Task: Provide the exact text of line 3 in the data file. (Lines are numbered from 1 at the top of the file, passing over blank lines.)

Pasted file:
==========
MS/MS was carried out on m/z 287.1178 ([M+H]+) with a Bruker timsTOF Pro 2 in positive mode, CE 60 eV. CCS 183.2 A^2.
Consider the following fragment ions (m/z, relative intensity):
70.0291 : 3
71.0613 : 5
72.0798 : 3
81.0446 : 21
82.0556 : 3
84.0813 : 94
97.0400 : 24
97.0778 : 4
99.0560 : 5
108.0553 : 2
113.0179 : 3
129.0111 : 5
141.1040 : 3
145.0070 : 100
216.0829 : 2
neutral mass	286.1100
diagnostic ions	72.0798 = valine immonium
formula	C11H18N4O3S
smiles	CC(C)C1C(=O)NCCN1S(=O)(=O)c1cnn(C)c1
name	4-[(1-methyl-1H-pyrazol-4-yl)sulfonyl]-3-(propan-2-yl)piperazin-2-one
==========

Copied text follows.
70.0291 : 3